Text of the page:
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Christine Burns Rudalevige is an experienced journalist and classically trained home cook working to spread reliable information about the state of food consumption in her home in Brunswick, Maine, her community, the region in which she lives and across the United States and abroad. She writes copy and develops and tests recipes for many media outlets, including Cooking Light, NPR.org's The Salt, Food52, WholeFoodsMarketCooking.com, Portland Press-Herald, Taste of the Seacoast, Portland Phoenix, Central Penn Parent, Philadelphia Inquirer, Pittsburgh Post-Gazette, Patriot News and NPR-sponsored Central PA Magazine. She has tested recipes for other magazines and for three yet-to-be published cookbooks.

In 2013, Christine co-founded with Mollie Sanders, the Family Fish Project, a blog (www.familyfish.net), recipe site and cookbook project designed to help busy families cook and eat more seafood at home.

As a chef instructor at Stonewall Kitchen in York, Maine, Christine develops and teaches recreational cooking classes on a weekly basis and assists other food writers and chefs who teach classes at Stonewall Kitchen as well.

Bottles of maple syrup from Crown Maple at Madava Farms. Credit: Copyright 2015 Christine B. Rudalevige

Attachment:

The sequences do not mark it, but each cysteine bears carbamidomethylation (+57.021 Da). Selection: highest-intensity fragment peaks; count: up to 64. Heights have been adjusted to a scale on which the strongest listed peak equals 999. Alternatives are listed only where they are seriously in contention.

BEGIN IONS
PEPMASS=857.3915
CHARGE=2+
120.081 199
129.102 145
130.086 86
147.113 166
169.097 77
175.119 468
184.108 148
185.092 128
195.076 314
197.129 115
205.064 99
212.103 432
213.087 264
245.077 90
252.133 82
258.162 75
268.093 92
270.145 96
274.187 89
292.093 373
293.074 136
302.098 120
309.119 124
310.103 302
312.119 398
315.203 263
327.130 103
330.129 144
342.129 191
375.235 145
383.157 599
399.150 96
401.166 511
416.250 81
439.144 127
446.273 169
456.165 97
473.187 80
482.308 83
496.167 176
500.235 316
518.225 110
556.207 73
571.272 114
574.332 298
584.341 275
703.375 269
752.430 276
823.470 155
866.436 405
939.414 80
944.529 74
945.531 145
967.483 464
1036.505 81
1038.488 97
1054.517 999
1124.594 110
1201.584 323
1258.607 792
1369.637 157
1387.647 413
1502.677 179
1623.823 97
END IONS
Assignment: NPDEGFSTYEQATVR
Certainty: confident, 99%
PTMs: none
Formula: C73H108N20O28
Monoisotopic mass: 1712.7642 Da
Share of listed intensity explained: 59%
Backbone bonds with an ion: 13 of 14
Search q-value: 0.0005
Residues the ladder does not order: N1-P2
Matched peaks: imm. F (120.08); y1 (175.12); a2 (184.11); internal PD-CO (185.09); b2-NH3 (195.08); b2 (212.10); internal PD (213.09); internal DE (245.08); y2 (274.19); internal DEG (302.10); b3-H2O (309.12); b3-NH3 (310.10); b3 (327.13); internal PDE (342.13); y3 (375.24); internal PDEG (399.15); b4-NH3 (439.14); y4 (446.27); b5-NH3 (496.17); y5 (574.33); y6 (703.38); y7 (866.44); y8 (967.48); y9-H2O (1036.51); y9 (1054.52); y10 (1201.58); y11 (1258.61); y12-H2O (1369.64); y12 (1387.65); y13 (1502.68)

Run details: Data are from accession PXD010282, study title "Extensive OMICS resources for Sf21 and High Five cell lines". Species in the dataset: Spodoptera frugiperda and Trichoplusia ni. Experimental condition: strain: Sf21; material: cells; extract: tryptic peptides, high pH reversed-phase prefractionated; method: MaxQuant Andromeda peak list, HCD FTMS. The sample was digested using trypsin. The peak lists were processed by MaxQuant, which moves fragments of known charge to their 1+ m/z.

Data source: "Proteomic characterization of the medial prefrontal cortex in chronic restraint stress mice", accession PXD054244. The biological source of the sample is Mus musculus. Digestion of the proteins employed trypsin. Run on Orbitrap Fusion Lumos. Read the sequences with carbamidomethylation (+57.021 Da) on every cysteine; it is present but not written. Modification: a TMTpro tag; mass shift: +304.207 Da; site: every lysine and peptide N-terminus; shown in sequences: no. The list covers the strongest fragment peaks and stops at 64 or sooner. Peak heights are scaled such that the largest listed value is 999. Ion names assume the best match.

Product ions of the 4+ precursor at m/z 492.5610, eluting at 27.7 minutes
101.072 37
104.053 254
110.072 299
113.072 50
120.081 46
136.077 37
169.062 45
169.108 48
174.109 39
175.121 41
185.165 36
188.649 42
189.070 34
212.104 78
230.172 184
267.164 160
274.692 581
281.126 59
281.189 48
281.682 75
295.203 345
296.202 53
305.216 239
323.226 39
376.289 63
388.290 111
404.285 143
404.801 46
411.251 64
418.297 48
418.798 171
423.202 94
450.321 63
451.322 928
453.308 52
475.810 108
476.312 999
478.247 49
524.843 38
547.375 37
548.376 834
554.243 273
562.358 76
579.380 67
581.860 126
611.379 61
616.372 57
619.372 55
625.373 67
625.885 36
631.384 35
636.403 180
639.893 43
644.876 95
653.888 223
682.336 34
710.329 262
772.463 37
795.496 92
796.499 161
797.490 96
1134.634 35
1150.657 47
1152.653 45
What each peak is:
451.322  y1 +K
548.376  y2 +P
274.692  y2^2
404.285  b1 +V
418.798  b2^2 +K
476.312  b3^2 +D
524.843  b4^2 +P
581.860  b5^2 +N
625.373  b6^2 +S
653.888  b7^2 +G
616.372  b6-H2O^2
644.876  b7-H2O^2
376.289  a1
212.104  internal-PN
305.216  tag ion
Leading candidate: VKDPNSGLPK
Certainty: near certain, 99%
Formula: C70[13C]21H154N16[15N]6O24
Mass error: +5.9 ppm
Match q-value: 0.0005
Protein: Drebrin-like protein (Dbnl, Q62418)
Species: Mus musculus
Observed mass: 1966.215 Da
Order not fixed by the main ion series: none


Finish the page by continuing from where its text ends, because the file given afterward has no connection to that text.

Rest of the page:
Crown Maple at Madava Farms is physically located in Duchess County, New York, about 90 minutes north of Manhattan. But philosophically, it sits squarely

Photo collage: Some of the 2015 cookbook winners announced at the IACP awards show March 29 in Washington, D.C.

The International Association of Culinary Professionals announced the best cookbooks published in 2014 at its annual convention, held March 27 to 30 in Washington,

All winners will be announced at the IACP annual conference March 27-30 in Washington, D.C.

There are more than 25,000 cookbook titles listed on Amazon. It's certainly a buyer's market. But which ones to buy, either for use in

Orecchiette are easy to make. Credit: Copyright 2015 Christine B. Rudalevige

My children have favored orecchiette since they realized they could suction these little ear-shaped pasta to the roofs of their mouths. Demonstrating this titillating

Roasted parsnips with harissa, preserved lemons and tangy yogurt drizzle. Credit: Christine Burns Rudalevige

Parsnips used to get a lot more love in the United States. When this pale taproot -- native to Eurasia -- made its way to

Father Paul Dumais. Credit: Christine B. Rudalevige

The Rev. Paul Dumais has spent much of his free time in the past year sorting truth from rumor concerning the science behind a

San Diego-based Harney Sushi serves edible QR tags with its sushi so eaters can scan the tags and get information about the sustainable status of the fish on the plate. Credit: Harney Sushi

Securing sustainable seafood is a convoluted prospect at best. That statement applies whether you are the individual harvesting groundfish from the ocean’s floor, farming

The Crooked Chimney sugarhouse where Lee, N.H., resident David Moore boils down paper birch sap to make birch syrup. Credit: Christine Burns Rudalevige

As New England's maple sap started to drip in March, David Moore of The Crooked Chimney sugarhouse in Lee, N.H., counted the days until